What is the distinction between roles and groups in your software? Very frequently the two are interchangeable, but without knowing how you handle them, I can't say whether you can merge them.
Now it sounds to me like you have already decided on an ACL based system. (If you weren't aware that this was a decision, read up on capability systems for a very different approach to security.) Your question is how to handle permissions.
Some years ago I built an interesting permissioning system that had some ideas that you may find interesting. It had some downsides as well. I'll describe it, and you can decide whether you want to borrow anything from it.
My central thinking was the following. Groups can belong to roles. Roles (and users) can have permissions. All of these permissions can be handed out on either a temporary or permanent basis. If you got the permission in multiple ways, you'd get the permission for the longest possible period of time.
First the positive. The users found it really easy to manage permissions. For instance a common activity would be to hand out a free trial to a company. To do that you took the accounts for that company, said that they belonged to the company, and then gave the company temporary membership in the free trial role. Voila! Later when we came out with a new product and we wanted to add it to what people on free trial got, they just added the new permission to the free trial and everyone got it.
Now the negative. Conceptually it was really clean. But whenever a permission was changed, I'd have to follow the logic to figure out all of the cascading permission changes. This piece of logic was slow. The users didn't care much - they just handed out permissions then did something else while the system chugged away. But it caused me headaches. Mostly it was my implementation, and partially it was inherent in how the system worked. In our system we had thousands of users with thousands of permissions each. Tracing through that mess of permissions to figure out everything that just changed was a challenge. If you have fewer users (hopefully not) or fewer permissions per user (quite likely), this will hopefully be less of an issue.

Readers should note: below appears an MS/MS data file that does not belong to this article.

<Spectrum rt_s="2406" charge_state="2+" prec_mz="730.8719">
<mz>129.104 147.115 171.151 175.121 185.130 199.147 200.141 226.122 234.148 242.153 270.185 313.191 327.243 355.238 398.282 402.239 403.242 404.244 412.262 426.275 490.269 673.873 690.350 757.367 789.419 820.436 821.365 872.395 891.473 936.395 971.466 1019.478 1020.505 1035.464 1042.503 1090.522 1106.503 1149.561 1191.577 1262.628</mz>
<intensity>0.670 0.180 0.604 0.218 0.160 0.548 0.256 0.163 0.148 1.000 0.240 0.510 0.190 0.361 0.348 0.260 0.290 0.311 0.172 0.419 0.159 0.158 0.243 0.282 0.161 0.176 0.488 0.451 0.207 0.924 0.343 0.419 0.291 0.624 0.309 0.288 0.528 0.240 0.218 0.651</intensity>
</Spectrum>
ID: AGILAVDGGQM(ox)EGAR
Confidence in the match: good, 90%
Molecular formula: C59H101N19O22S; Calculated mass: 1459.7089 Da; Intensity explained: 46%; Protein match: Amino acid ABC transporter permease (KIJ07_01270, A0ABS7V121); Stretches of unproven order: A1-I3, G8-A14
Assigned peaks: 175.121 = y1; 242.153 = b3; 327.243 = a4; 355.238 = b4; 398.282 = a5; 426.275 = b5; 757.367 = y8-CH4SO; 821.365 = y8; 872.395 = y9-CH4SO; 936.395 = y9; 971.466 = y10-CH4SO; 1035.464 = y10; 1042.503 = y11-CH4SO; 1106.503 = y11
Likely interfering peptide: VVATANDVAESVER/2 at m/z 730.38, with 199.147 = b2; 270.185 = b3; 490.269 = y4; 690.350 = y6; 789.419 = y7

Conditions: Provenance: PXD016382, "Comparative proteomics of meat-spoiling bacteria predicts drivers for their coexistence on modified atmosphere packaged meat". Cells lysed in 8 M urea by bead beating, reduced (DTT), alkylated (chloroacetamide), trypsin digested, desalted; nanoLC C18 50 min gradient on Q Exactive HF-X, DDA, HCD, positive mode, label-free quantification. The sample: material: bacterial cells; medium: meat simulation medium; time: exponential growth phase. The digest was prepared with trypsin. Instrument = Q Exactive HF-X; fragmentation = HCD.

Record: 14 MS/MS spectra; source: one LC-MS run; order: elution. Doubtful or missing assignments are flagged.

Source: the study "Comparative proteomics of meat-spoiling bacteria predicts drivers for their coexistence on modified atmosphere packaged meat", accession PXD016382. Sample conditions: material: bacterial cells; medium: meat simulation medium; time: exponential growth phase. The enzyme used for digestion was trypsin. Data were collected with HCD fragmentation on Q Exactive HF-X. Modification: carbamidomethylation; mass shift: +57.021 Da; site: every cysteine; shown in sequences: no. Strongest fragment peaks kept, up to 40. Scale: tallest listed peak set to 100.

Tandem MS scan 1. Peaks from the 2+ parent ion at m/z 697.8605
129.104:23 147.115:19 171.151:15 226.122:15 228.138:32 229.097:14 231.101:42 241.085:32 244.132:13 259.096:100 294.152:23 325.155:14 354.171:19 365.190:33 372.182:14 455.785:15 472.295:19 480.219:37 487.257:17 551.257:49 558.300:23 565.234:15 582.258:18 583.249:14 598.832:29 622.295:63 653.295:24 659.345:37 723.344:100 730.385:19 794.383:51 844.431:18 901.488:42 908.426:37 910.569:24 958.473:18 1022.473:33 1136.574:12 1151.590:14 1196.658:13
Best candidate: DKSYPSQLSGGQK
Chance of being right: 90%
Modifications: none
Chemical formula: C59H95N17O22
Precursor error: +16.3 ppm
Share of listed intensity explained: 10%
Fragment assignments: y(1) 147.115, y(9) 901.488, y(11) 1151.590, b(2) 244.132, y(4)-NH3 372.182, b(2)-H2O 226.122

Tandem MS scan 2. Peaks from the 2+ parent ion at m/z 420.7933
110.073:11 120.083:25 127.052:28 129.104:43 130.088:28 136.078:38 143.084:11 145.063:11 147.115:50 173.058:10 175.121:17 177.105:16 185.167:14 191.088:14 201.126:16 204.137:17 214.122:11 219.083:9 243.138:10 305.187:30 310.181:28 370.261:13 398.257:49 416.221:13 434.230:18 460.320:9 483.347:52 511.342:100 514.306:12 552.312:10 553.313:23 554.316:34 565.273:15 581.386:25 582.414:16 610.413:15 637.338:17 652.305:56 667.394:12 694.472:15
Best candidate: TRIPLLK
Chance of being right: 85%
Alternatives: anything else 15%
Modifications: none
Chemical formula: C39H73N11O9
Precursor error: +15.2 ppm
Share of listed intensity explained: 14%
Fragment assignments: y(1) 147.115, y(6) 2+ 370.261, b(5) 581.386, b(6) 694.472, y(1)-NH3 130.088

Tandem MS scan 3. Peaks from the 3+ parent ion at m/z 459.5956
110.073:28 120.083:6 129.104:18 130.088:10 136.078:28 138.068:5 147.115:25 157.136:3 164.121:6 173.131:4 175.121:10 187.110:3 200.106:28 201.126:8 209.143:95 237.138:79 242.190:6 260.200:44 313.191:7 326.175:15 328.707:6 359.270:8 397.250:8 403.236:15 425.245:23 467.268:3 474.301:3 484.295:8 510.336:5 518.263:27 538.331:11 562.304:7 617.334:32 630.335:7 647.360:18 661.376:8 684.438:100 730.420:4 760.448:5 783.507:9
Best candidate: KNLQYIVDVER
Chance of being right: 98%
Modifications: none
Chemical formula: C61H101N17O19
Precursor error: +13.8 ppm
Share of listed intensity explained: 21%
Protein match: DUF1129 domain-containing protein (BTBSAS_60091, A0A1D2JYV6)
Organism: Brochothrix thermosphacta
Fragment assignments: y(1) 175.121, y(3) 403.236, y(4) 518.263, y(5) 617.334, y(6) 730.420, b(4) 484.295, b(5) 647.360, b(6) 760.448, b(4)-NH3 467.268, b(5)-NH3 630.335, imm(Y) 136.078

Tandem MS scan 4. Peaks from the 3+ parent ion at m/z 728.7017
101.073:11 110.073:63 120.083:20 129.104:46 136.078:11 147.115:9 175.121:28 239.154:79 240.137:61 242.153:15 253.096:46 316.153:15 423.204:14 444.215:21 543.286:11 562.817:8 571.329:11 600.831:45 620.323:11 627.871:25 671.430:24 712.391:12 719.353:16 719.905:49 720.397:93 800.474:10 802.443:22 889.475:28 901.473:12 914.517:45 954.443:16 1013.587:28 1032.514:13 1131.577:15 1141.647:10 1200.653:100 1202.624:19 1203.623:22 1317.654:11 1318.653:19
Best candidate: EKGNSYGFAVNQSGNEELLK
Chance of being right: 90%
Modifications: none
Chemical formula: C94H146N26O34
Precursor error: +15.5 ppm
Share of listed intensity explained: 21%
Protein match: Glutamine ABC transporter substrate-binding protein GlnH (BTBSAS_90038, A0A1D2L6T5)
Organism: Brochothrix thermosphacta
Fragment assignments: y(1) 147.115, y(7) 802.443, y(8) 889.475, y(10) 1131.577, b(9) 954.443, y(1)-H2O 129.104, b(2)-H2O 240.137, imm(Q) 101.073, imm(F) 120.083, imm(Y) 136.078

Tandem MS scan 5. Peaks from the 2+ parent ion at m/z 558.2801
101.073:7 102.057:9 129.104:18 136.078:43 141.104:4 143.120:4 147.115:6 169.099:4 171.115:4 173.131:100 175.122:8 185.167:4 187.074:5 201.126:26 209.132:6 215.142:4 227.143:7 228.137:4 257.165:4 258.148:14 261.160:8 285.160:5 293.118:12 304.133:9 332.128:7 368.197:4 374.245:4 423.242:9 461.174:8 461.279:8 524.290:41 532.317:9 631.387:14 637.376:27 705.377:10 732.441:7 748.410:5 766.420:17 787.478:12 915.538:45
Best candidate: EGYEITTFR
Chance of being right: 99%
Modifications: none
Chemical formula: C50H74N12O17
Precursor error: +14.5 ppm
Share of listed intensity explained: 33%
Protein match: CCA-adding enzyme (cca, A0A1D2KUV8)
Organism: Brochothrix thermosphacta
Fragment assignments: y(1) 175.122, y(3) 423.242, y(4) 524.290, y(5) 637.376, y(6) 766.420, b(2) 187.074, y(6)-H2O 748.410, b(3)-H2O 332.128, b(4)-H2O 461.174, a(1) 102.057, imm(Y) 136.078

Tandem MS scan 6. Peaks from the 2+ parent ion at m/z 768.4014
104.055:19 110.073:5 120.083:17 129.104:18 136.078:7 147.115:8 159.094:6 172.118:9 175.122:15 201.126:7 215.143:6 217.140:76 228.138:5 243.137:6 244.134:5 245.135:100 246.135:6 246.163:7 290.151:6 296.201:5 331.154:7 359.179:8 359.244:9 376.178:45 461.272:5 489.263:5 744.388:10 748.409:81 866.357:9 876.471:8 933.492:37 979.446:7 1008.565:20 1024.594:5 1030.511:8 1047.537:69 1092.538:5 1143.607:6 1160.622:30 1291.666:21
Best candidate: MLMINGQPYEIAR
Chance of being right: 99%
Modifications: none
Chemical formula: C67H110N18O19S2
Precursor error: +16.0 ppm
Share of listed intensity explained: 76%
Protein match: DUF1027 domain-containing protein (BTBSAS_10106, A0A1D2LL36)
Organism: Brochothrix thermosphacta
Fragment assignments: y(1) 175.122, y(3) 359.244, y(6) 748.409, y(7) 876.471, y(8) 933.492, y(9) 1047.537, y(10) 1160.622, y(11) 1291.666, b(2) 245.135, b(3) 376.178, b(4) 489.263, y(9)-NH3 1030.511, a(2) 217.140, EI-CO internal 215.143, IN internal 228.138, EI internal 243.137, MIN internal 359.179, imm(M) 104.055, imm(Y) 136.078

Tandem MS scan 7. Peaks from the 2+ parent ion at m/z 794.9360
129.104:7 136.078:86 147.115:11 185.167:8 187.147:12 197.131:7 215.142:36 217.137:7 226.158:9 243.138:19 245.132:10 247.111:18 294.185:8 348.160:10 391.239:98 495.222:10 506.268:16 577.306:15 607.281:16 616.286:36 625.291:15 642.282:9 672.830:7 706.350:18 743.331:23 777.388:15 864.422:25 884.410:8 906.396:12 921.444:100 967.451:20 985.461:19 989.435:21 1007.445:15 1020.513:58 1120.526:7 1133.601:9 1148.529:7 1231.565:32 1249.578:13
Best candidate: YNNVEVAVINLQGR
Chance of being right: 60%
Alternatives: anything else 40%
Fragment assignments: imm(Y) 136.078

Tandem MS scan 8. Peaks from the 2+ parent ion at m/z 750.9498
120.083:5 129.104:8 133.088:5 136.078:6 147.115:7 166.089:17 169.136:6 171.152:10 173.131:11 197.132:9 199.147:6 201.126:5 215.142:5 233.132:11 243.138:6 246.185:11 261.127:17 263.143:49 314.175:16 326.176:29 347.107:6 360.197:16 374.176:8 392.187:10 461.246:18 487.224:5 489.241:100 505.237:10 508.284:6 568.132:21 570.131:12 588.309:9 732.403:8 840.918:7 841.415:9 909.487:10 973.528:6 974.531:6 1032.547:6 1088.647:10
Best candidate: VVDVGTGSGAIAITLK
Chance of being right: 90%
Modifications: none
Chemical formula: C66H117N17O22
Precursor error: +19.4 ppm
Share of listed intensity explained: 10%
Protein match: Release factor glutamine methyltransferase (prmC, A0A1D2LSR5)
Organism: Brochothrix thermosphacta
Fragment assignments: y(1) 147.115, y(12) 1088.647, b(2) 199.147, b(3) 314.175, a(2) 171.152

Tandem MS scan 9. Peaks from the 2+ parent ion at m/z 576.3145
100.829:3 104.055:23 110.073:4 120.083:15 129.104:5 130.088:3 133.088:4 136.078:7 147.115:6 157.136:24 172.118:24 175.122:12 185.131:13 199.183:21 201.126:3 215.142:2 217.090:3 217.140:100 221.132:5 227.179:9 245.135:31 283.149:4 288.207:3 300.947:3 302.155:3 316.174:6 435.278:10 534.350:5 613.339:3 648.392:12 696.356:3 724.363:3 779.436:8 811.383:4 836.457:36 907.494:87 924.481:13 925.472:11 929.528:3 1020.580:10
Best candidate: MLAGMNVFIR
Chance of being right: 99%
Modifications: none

I actually implemented it in a database. Here are the necessary tables for the approach that I took:
// Only one of the following two is non-zero, and
// there is a unique index on the pair.
Now how did it work? Each user had a corresponding user role. At run-time
user joins to
role, joins to
role_permission (peeking at whether it has expired), joins to
permission to get all of the user's permissions. (In practice on the website for a permission check we had both the user and the permission, and this lookup was quite fast.)
In the permission panel you could look at a user or role, and it would show all of the permissions that that user directly had, when they expired (if ever), and which role they were granted through (if not granted directly). You could also add permissions, possibly with a time period set. Many of those possible permissions tied to a permission role. (For instance "free trial".)
The fun part was the logic to track through the cascade of possible changes when a permission was changed. The idea there was that I would run a query looking for permissions that needed revoking and ones that needed adding. As long as I was changing permissions, I'd do it again. That's where I ran into performance problems.
I think that if I had to do it over again with what I know now, I could solve those performance problems much better than I did then. But that logic was surprisingly tricky to get right.
Good luck on your project. Hopefully seeing how someone else tackled a problem like this can give you ideas for how you might want to do it as well.